As a follow up to our previous posts on digital assets and social media, the Federal Trade Commission recently published a Consumer Protection Data Spotlight on June 3, 2022.  In the post, the FTC provides insights on the fraud reports submitted to the FTC from January 1, 2021 to March 31, 2022.  According to the FTC, the fraud reports show that social media and digital assets are a “combustible combination for fraud” with nearly half of those who reported losing cryptocurrency to a scam saying that it “started with an ad, post, or message on a social media platform.”  Since the start of 2021, more than 46,000 people reported losing over $1 Billion of cryptocurrency to scams, and during the reporting period, nearly four out of every ten dollars that was lost to a fraud that originated on social media was lost in crypto.  This report is another example of agencies and courts taking note, and informing the public that the connection between social media and digital asset fraud is direct, and significant.

The top frauds reported by cryptocurrency losses were:

  • investment related fraud ($575 Million);
  • romance scams ($185 Million);
  • business imposters ($93 Million); and
  • government imposters ($40 Million).

According to the FTC, warning signs of a scam are:

  • Only scammers will guarantee profits or big returns.
  • Legitimate entities will not require you to buy cryptocurrency.
  • Never mix online dating and investment advice.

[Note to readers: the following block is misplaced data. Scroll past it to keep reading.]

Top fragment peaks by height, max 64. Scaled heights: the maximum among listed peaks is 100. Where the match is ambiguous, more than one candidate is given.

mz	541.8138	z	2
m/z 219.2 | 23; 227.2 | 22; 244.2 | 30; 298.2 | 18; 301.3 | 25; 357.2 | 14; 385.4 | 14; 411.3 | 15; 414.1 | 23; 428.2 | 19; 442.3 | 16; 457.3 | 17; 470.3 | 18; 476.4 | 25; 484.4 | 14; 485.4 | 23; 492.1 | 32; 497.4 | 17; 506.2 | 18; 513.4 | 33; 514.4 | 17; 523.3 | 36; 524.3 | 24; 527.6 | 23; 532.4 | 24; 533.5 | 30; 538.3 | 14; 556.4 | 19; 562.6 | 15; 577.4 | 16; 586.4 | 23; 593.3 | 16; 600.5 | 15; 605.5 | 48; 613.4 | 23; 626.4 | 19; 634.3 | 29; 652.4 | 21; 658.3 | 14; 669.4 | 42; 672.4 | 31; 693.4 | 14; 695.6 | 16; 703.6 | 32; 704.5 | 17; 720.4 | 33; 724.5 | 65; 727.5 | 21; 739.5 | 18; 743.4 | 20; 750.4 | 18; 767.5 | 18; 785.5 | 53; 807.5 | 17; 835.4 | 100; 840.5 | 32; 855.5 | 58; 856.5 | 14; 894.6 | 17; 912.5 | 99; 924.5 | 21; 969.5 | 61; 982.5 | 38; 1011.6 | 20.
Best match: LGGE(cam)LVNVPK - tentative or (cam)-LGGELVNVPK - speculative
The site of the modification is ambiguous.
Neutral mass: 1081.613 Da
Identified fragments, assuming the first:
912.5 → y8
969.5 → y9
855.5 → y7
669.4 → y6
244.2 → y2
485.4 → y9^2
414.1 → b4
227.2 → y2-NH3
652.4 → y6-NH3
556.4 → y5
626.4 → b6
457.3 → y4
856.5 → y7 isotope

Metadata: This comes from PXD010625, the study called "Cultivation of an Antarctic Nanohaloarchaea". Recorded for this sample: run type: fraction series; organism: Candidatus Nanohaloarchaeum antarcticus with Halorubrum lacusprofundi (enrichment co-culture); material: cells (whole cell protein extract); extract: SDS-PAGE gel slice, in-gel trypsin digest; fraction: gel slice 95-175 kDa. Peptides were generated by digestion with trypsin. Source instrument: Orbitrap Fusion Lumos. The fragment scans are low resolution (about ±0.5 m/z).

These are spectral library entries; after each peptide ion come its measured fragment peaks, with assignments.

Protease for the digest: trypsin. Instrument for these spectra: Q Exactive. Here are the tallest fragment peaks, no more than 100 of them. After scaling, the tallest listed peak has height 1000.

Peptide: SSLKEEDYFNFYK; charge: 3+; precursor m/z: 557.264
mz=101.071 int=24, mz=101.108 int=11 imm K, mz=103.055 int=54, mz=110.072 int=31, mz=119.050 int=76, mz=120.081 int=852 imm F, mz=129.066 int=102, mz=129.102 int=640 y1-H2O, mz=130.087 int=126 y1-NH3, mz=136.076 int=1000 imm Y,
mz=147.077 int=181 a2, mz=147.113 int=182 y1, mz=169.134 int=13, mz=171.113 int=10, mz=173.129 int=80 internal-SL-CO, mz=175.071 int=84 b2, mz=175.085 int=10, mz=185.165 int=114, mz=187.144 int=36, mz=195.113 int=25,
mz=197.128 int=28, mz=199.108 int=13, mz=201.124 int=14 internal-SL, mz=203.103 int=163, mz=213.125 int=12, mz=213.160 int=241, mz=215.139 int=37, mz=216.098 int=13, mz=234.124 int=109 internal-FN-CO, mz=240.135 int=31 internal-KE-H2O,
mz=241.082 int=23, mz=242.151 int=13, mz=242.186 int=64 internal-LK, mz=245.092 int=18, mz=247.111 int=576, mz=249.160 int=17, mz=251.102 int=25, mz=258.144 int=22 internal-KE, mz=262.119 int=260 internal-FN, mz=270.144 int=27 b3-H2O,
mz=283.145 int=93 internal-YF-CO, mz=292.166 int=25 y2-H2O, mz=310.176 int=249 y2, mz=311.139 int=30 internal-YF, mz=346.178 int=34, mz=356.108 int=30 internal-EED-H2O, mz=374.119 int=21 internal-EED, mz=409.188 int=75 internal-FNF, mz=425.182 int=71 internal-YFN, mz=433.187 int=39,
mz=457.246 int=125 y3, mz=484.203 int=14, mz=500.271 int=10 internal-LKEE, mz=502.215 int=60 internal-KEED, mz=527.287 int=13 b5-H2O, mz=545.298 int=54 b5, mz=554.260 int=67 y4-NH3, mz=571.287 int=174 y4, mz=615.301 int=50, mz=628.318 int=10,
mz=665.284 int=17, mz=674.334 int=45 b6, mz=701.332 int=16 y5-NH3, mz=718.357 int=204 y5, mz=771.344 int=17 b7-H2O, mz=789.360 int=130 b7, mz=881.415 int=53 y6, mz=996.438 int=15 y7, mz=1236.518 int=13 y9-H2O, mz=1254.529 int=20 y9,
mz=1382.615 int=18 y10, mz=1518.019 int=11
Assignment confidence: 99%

On the same day, the FTC issued a press release that included a link to seek the public’s input on ways to modernize the agency’s business guidance titled “.com Disclosures: How to Make Effective Disclosures in Digital Advertising.”  Samuel Levine, Director of the FTC’s Bureau of Consumer Protection, notes that “companies are citing our current guidelines to justify dark patterns and other forms of digital deception” and “we are looking to update the guides to make clear that online tricks and traps will not be tolerated.”  The FTC staff is seeking comment on several topics, including:

  • sponsored and promoted advertising on social media;
  • dark patterns, manipulative user interface designs on websites and mobile apps, and in digital advertising;
  • whether current guidance adequately addresses advertising on mobile devices;
  • how the guidance on hyperlinks can be strengthened to better protect consumers; and
  • the adequacy of online disclosures across multiple webpages;

The FTC is seeking public comment through Tuesday, August 2, 2022. Information on how to submit comments can be found here.

Paul Guirguis assisted in the preparation of this post.